Maximizing the aggregate amount of compute that can be brought to bear for any given pile of money is what traditional high performance computing is all about. What happens in a world, though, where the compute environment is not homogeneous and cannot be stuffed full of work by the MPI protocol? What happens when the compute environment has multiple kinds of compute engines, and they are expensive even if they are stuffed to the 400 watts with all kinds of math engines?
What happens, we think, is that HPC jumps on the disaggregation and composability bandwagon, which we have been predicting would eventually come since we founded The Next Platform. (See Smashing The Server To Put It Back Together Better, from November 2015.) Like other IT organizations, HPC centers are starting to look for ways to carve up physical resources from their motherboard moorings, pool them., and then reassemble them virtually into various and changing configurations so they can keep as many elements in their clusters running at maximum utilization at all times as workloads change. This is the next phase in driving up utilization, which is of utmost importance when system components are expensive and Moore’s Law is not giving us a free ride on the economics anymore.
With this in mind, we watched as with great interest as Liqid, one of the upstart vendors of hardware disaggregation and composability software won two deals with the US Department of Defense. By the way, among other contenders, Liqid came up against Hewlett Packard Enterprise with its “Shasta” Cray EX supercomputers with their Slingshot interconnect for server nodes and storage and AMD with compute engines – and beat them twice. That’s pretty good in an HPC market that, at least at the very high end, is favoring the AMD-Cray combo for capability-class systems once again after a long hiatus.
We have been watching Liqid since it dropped out of stealth mode in June 2017 with its PCI-Express switching fabric its disaggregation and composability stack, when it had raised $10 million in Series A funding. The company’s initial product had a PCI-Express switching complex that required that the hardware be pooled at the physical layer in order to be composed – meaning, you had to put flash drives, network cards, and GPUs in their own enclosures and link them to compute nodes over the Liqid PCI-Express switch complex. But last November, at the SC19 supercomputing conference, Liqid announced that it had updated its LiqidOS fabric software – it’s really hard not to say fabric softener there, and don’t be surprised some day if a vendor launches an interconnect called Downy – so that it could disaggregate and pool devices sitting inside bog standard X86 servers and compose across the PCI-Express fabric and also extend it out beyond a single node with Ethernet or InfiniBand switching.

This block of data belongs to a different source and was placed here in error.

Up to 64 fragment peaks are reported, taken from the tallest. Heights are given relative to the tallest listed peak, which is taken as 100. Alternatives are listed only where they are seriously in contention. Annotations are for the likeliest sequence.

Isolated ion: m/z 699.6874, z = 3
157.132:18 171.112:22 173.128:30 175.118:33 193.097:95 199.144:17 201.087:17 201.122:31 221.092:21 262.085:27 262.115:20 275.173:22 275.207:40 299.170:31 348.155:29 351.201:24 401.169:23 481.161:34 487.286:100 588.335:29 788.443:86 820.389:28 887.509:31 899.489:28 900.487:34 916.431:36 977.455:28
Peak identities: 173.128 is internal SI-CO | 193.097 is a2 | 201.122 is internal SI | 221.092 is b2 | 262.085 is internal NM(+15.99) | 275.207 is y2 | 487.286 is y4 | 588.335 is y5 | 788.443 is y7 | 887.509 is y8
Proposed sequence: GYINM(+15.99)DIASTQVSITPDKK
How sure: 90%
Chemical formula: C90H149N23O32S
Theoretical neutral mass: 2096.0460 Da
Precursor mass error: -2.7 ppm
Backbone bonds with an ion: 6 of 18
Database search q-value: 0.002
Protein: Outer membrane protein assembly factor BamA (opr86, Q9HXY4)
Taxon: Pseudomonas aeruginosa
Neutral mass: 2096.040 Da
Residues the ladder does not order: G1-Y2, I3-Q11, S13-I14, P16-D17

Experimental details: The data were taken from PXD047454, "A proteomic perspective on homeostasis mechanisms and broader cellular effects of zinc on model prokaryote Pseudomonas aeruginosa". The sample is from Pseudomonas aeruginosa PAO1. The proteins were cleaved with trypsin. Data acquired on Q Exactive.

There are a bunch of things that are interesting about the two deals that Liqid has taken down for three machines at the DoD on behalf of the US Army at the Army Research Lab (ARL) at the Aberdeen Proving Ground in the town in Maryland by that name and at the Army’s Engineering and Research Development Center (ERDC) at Vicksburg, Mississippi. These are the two key supercomputing centers for the Army, and we have written about them recently, in fact. So having two more deals for three more machines in less than a year’s time shows that the DoD is serious about having more supercomputing might on hand. And hence the funding in the High Performance Computing Modernization Program (HPCMP) keeps flowing.
The first thing that is interesting about these Army supercomputers is that Liqid is the prime contractor for all three machines – nicknamed “Jean” and “Kay” at ARL and “Wheat” at ERDC. This is pretty significant traction for a startup, and it attests to the fact that HPC sometimes means that centers have to take the risk and see how a technology plays out for realsies. This is, in fact, what HPC is supposed to do.
The ARL deal for the pair of machines, which are based on the Liqid architecture, was actually announced in late August. The pair of machines, interestingly, are based on servers built by Intel using its “Cascade Lake-AP” Xeon Platinum 9242 dual-chip modules, which have a pair of 24-core chips in each socket for a total of 48 cores, which means 96 cores per node. The Jean system has 1,202 Cascade Lake-AP processors in 601 nodes, for a total of 57,696 cores. Some of the nodes have the PCI-Express versions of the Nvidia “Ampere” A100 GPU accelerators, for a total of 280 across the Jean system, which has 512 GB of main memory per node and 12.5 PB of NVM-Express local storage across the nodes using an unspecific parallel file system. The Kay system is a little smaller, with 505 nodes, each with a pair of the double-whammy Cascade Lake-AP chips for a total of 48,480 cores with similar memory setups (it seems to vary a little across the nodes), a total of 74 Nvidia A100 GPU accelerators, and 10 PB of NVM-Express running on that unnamed parallel file system. The Liqid fabric switches are based on PCI-Express 4.0, but link to the Intel servers using PCI-Express 3.0 slots, so there will be some bandwidth downshifting there.
The Jean and Kay machines, named after Jean Bartik and Kay McNulty, programmers on the ENIAC supercomputer in the late 1940s and early 1950s, are interlinked with 200 Gb/sec InfiniBand, and together have over 15 petaflops of double-precision floating point performance for just under $32 million for the term of their contract. It looks like $25.5 million of that was used for acquiring the systems. That’s about $1,700 per teraflops if that figure is correct for the base system price, which is a lot more per unit of oomph than the buyers of per-exascale and exascale systems are paying. But that is just volume economics and prestige at play. The smaller shops have always helped to pay the way of the bigger shops – it has never not been that way.